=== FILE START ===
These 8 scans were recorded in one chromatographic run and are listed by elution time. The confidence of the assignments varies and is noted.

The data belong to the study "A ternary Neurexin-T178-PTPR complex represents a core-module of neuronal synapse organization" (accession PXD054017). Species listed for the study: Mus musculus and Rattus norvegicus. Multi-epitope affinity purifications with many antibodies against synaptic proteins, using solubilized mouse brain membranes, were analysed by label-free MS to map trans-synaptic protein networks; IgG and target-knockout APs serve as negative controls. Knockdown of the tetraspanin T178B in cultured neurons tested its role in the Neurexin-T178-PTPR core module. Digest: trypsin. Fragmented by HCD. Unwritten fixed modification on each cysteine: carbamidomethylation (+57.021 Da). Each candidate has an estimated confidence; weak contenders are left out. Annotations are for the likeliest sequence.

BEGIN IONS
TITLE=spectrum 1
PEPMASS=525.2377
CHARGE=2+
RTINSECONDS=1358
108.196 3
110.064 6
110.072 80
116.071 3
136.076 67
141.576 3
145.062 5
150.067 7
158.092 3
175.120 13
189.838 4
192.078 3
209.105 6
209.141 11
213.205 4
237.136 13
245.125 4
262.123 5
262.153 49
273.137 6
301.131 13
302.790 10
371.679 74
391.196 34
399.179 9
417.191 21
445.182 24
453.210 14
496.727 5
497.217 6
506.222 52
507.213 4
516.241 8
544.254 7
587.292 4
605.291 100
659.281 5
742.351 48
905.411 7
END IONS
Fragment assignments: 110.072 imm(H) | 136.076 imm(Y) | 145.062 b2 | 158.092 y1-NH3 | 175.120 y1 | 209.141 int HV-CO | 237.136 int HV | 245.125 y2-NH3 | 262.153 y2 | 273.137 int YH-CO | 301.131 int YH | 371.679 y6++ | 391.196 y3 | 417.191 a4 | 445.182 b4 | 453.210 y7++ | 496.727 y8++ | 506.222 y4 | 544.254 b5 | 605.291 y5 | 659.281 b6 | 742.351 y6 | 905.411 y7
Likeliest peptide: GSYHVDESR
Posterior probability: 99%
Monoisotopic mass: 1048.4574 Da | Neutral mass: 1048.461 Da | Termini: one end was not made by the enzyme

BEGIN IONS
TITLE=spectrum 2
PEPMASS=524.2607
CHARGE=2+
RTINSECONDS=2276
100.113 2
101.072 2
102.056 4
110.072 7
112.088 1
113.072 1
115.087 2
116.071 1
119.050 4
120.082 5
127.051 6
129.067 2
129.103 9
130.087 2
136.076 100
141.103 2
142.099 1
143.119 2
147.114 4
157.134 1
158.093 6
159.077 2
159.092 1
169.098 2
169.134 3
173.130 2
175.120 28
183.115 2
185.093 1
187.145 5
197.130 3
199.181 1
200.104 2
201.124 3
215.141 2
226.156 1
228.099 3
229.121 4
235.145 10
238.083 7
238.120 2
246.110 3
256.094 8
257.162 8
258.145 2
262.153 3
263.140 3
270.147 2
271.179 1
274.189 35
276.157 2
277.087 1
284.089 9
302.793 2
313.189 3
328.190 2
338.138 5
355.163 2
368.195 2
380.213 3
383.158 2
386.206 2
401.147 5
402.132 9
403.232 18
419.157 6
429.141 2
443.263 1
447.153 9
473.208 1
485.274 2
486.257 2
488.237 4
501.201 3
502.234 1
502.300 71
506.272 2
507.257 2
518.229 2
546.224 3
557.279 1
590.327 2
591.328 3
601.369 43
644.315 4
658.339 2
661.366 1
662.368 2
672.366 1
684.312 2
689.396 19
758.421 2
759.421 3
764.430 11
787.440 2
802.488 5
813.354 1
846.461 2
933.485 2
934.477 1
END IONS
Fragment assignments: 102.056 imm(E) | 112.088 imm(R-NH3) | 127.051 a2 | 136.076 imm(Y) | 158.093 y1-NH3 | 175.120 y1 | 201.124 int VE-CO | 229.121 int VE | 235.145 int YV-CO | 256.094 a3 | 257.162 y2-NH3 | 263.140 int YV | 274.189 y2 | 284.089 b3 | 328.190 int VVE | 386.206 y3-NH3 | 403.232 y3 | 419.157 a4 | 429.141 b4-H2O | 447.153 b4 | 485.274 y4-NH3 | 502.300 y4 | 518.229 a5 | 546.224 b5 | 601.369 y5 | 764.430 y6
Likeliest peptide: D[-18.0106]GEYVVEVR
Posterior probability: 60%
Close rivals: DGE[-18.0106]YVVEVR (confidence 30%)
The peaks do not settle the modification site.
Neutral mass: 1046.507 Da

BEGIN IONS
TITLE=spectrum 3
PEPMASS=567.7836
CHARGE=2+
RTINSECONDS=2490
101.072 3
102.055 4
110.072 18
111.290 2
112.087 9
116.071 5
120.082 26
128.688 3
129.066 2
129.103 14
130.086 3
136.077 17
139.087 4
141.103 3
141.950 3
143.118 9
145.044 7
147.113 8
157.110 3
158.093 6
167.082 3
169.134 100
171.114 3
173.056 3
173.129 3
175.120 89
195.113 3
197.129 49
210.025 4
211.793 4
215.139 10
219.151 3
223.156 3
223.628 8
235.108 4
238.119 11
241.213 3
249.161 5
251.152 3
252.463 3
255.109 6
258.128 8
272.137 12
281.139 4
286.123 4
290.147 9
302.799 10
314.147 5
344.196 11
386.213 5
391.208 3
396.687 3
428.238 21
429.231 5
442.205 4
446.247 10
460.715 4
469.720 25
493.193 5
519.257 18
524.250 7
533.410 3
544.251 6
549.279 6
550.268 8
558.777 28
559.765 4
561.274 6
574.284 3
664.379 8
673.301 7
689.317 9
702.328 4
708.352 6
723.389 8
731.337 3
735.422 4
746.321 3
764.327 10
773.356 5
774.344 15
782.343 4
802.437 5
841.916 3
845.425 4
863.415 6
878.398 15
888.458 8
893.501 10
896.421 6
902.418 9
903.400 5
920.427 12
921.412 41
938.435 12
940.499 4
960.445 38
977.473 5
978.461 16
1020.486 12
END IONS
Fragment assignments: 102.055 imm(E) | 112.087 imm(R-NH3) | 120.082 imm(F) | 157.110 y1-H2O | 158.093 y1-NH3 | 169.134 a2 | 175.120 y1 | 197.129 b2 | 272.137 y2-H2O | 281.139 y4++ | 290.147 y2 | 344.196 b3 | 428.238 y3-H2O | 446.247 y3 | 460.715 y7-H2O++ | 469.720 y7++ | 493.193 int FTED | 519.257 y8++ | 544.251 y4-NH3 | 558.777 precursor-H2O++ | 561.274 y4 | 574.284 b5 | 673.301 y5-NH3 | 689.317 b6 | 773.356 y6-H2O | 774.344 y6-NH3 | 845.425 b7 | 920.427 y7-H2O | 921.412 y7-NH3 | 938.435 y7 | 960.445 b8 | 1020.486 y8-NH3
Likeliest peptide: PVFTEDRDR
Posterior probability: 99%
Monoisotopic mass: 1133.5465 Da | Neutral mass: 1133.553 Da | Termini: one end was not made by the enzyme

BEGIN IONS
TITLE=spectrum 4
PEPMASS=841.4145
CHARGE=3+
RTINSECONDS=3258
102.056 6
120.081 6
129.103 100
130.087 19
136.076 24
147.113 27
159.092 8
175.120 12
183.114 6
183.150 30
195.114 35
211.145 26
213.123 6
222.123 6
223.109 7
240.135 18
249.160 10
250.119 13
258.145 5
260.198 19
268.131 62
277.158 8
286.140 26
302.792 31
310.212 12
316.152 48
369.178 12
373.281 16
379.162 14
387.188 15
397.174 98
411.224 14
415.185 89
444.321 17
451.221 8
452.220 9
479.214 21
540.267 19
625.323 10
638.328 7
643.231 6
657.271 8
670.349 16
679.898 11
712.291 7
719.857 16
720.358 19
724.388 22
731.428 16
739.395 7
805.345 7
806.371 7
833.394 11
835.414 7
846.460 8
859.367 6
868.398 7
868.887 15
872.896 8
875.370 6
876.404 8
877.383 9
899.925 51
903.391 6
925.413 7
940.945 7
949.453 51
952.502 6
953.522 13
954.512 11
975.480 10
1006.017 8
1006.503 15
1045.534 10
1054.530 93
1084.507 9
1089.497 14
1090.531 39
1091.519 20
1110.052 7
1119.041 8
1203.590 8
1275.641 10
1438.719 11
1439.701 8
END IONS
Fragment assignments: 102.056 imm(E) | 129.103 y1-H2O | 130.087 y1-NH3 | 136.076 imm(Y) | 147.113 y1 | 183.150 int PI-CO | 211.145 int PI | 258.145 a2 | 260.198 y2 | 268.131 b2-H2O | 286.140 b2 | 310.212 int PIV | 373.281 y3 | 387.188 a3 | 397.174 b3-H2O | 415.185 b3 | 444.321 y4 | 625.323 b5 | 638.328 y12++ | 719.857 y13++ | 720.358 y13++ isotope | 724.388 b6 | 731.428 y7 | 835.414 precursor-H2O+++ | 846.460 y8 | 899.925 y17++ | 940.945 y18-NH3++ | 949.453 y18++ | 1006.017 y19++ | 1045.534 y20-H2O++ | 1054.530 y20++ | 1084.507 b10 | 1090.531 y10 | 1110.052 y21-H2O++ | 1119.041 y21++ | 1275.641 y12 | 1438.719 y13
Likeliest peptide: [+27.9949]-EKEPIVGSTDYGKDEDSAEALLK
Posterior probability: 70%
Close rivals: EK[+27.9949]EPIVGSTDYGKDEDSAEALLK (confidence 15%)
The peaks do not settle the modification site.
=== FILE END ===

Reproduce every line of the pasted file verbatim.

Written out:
These 8 scans were recorded in one chromatographic run and are listed by elution time. The confidence of the assignments varies and is noted.

The data belong to the study "A ternary Neurexin-T178-PTPR complex represents a core-module of neuronal synapse organization" (accession PXD054017). Species listed for the study: Mus musculus and Rattus norvegicus. Multi-epitope affinity purifications with many antibodies against synaptic proteins, using solubilized mouse brain membranes, were analysed by label-free MS to map trans-synaptic protein networks; IgG and target-knockout APs serve as negative controls. Knockdown of the tetraspanin T178B in cultured neurons tested its role in the Neurexin-T178-PTPR core module. Digest: trypsin. Fragmented by HCD. Unwritten fixed modification on each cysteine: carbamidomethylation (+57.021 Da). Each candidate has an estimated confidence; weak contenders are left out. Annotations are for the likeliest sequence.

BEGIN IONS
TITLE=spectrum 1
PEPMASS=525.2377
CHARGE=2+
RTINSECONDS=1358
108.196 3
110.064 6
110.072 80
116.071 3
136.076 67
141.576 3
145.062 5
150.067 7
158.092 3
175.120 13
189.838 4
192.078 3
209.105 6
209.141 11
213.205 4
237.136 13
245.125 4
262.123 5
262.153 49
273.137 6
301.131 13
302.790 10
371.679 74
391.196 34
399.179 9
417.191 21
445.182 24
453.210 14
496.727 5
497.217 6
506.222 52
507.213 4
516.241 8
544.254 7
587.292 4
605.291 100
659.281 5
742.351 48
905.411 7
END IONS
Fragment assignments: 110.072 imm(H) | 136.076 imm(Y) | 145.062 b2 | 158.092 y1-NH3 | 175.120 y1 | 209.141 int HV-CO | 237.136 int HV | 245.125 y2-NH3 | 262.153 y2 | 273.137 int YH-CO | 301.131 int YH | 371.679 y6++ | 391.196 y3 | 417.191 a4 | 445.182 b4 | 453.210 y7++ | 496.727 y8++ | 506.222 y4 | 544.254 b5 | 605.291 y5 | 659.281 b6 | 742.351 y6 | 905.411 y7
Likeliest peptide: GSYHVDESR
Posterior probability: 99%
Monoisotopic mass: 1048.4574 Da | Neutral mass: 1048.461 Da | Termini: one end was not made by the enzyme

BEGIN IONS
TITLE=spectrum 2
PEPMASS=524.2607
CHARGE=2+
RTINSECONDS=2276
100.113 2
101.072 2
102.056 4
110.072 7
112.088 1
113.072 1
115.087 2
116.071 1
119.050 4
120.082 5
127.051 6
129.067 2
129.103 9
130.087 2
136.076 100
141.103 2
142.099 1
143.119 2
147.114 4
157.134 1
158.093 6
159.077 2
159.092 1
169.098 2
169.134 3
173.130 2
175.120 28
183.115 2
185.093 1
187.145 5
197.130 3
199.181 1
200.104 2
201.124 3
215.141 2
226.156 1
228.099 3
229.121 4
235.145 10
238.083 7
238.120 2
246.110 3
256.094 8
257.162 8
258.145 2
262.153 3
263.140 3
270.147 2
271.179 1
274.189 35
276.157 2
277.087 1
284.089 9
302.793 2
313.189 3
328.190 2
338.138 5
355.163 2
368.195 2
380.213 3
383.158 2
386.206 2
401.147 5
402.132 9
403.232 18
419.157 6
429.141 2
443.263 1
447.153 9
473.208 1
485.274 2
486.257 2
488.237 4
501.201 3
502.234 1
502.300 71
506.272 2
507.257 2
518.229 2
546.224 3
557.279 1
590.327 2
591.328 3
601.369 43
644.315 4
658.339 2
661.366 1
662.368 2
672.366 1
684.312 2
689.396 19
758.421 2
759.421 3
764.430 11
787.440 2
802.488 5
813.354 1
846.461 2
933.485 2
934.477 1
END IONS
Fragment assignments: 102.056 imm(E) | 112.088 imm(R-NH3) | 127.051 a2 | 136.076 imm(Y) | 158.093 y1-NH3 | 175.120 y1 | 201.124 int VE-CO | 229.121 int VE | 235.145 int YV-CO | 256.094 a3 | 257.162 y2-NH3 | 263.140 int YV | 274.189 y2 | 284.089 b3 | 328.190 int VVE | 386.206 y3-NH3 | 403.232 y3 | 419.157 a4 | 429.141 b4-H2O | 447.153 b4 | 485.274 y4-NH3 | 502.300 y4 | 518.229 a5 | 546.224 b5 | 601.369 y5 | 764.430 y6
Likeliest peptide: D[-18.0106]GEYVVEVR
Posterior probability: 60%
Close rivals: DGE[-18.0106]YVVEVR (confidence 30%)
The peaks do not settle the modification site.
Neutral mass: 1046.507 Da

BEGIN IONS
TITLE=spectrum 3
PEPMASS=567.7836
CHARGE=2+
RTINSECONDS=2490
101.072 3
102.055 4
110.072 18
111.290 2
112.087 9
116.071 5
120.082 26
128.688 3
129.066 2
129.103 14
130.086 3
136.077 17
139.087 4
141.103 3
141.950 3
143.118 9
145.044 7
147.113 8
157.110 3
158.093 6
167.082 3
169.134 100
171.114 3
173.056 3
173.129 3
175.120 89
195.113 3
197.129 49
210.025 4
211.793 4
215.139 10
219.151 3
223.156 3
223.628 8
235.108 4
238.119 11
241.213 3
249.161 5
251.152 3
252.463 3
255.109 6
258.128 8
272.137 12
281.139 4
286.123 4
290.147 9
302.799 10
314.147 5
344.196 11
386.213 5
391.208 3
396.687 3
428.238 21
429.231 5
442.205 4
446.247 10
460.715 4
469.720 25
493.193 5
519.257 18
524.250 7
533.410 3
544.251 6
549.279 6
550.268 8
558.777 28
559.765 4
561.274 6
574.284 3
664.379 8
673.301 7
689.317 9
702.328 4
708.352 6
723.389 8
731.337 3
735.422 4
746.321 3
764.327 10
773.356 5
774.344 15
782.343 4
802.437 5
841.916 3
845.425 4
863.415 6
878.398 15
888.458 8
893.501 10
896.421 6
902.418 9
903.400 5
920.427 12
921.412 41
938.435 12
940.499 4
960.445 38
977.473 5
978.461 16
1020.486 12
END IONS
Fragment assignments: 102.055 imm(E) | 112.087 imm(R-NH3) | 120.082 imm(F) | 157.110 y1-H2O | 158.093 y1-NH3 | 169.134 a2 | 175.120 y1 | 197.129 b2 | 272.137 y2-H2O | 281.139 y4++ | 290.147 y2 | 344.196 b3 | 428.238 y3-H2O | 446.247 y3 | 460.715 y7-H2O++ | 469.720 y7++ | 493.193 int FTED | 519.257 y8++ | 544.251 y4-NH3 | 558.777 precursor-H2O++ | 561.274 y4 | 574.284 b5 | 673.301 y5-NH3 | 689.317 b6 | 773.356 y6-H2O | 774.344 y6-NH3 | 845.425 b7 | 920.427 y7-H2O | 921.412 y7-NH3 | 938.435 y7 | 960.445 b8 | 1020.486 y8-NH3
Likeliest peptide: PVFTEDRDR
Posterior probability: 99%
Monoisotopic mass: 1133.5465 Da | Neutral mass: 1133.553 Da | Termini: one end was not made by the enzyme

BEGIN IONS
TITLE=spectrum 4
PEPMASS=841.4145
CHARGE=3+
RTINSECONDS=3258
102.056 6
120.081 6
129.103 100
130.087 19
136.076 24
147.113 27
159.092 8
175.120 12
183.114 6
183.150 30
195.114 35
211.145 26
213.123 6
222.123 6
223.109 7
240.135 18
249.160 10
250.119 13
258.145 5
260.198 19
268.131 62
277.158 8
286.140 26
302.792 31
310.212 12
316.152 48
369.178 12
373.281 16
379.162 14
387.188 15
397.174 98
411.224 14
415.185 89
444.321 17
451.221 8
452.220 9
479.214 21
540.267 19
625.323 10
638.328 7
643.231 6
657.271 8
670.349 16
679.898 11
712.291 7
719.857 16
720.358 19
724.388 22
731.428 16
739.395 7
805.345 7
806.371 7
833.394 11
835.414 7
846.460 8
859.367 6
868.398 7
868.887 15
872.896 8
875.370 6
876.404 8
877.383 9
899.925 51
903.391 6
925.413 7
940.945 7
949.453 51
952.502 6
953.522 13
954.512 11
975.480 10
1006.017 8
1006.503 15
1045.534 10
1054.530 93
1084.507 9
1089.497 14
1090.531 39
1091.519 20
1110.052 7
1119.041 8
1203.590 8
1275.641 10
1438.719 11
1439.701 8
END IONS
Fragment assignments: 102.056 imm(E) | 129.103 y1-H2O | 130.087 y1-NH3 | 136.076 imm(Y) | 147.113 y1 | 183.150 int PI-CO | 211.145 int PI | 258.145 a2 | 260.198 y2 | 268.131 b2-H2O | 286.140 b2 | 310.212 int PIV | 373.281 y3 | 387.188 a3 | 397.174 b3-H2O | 415.185 b3 | 444.321 y4 | 625.323 b5 | 638.328 y12++ | 719.857 y13++ | 720.358 y13++ isotope | 724.388 b6 | 731.428 y7 | 835.414 precursor-H2O+++ | 846.460 y8 | 899.925 y17++ | 940.945 y18-NH3++ | 949.453 y18++ | 1006.017 y19++ | 1045.534 y20-H2O++ | 1054.530 y20++ | 1084.507 b10 | 1090.531 y10 | 1110.052 y21-H2O++ | 1119.041 y21++ | 1275.641 y12 | 1438.719 y13
Likeliest peptide: [+27.9949]-EKEPIVGSTDYGKDEDSAEALLK
Posterior probability: 70%
Close rivals: EK[+27.9949]EPIVGSTDYGKDEDSAEALLK (confidence 15%)
The peaks do not settle the modification site.